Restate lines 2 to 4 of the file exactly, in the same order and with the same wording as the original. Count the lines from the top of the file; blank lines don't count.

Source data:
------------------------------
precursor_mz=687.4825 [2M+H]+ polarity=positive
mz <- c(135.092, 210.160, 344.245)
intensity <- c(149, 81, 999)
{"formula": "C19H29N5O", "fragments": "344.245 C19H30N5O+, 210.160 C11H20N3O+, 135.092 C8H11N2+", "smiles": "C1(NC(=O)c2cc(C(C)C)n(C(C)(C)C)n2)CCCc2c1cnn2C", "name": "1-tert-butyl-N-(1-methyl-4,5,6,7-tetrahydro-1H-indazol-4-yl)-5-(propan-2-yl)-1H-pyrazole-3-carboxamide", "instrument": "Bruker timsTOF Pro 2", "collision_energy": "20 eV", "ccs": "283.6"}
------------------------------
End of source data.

mz <- c(135.092, 210.160, 344.245)
intensity <- c(149, 81, 999)
{"formula": "C19H29N5O", "fragments": "344.245 C19H30N5O+, 210.160 C11H20N3O+, 135.092 C8H11N2+", "smiles": "C1(NC(=O)c2cc(C(C)C)n(C(C)(C)C)n2)CCCc2c1cnn2C", "name": "1-tert-butyl-N-(1-methyl-4,5,6,7-tetrahydro-1H-indazol-4-yl)-5-(propan-2-yl)-1H-pyrazole-3-carboxamide", "instrument": "Bruker timsTOF Pro 2", "collision_energy": "20 eV", "ccs": "283.6"}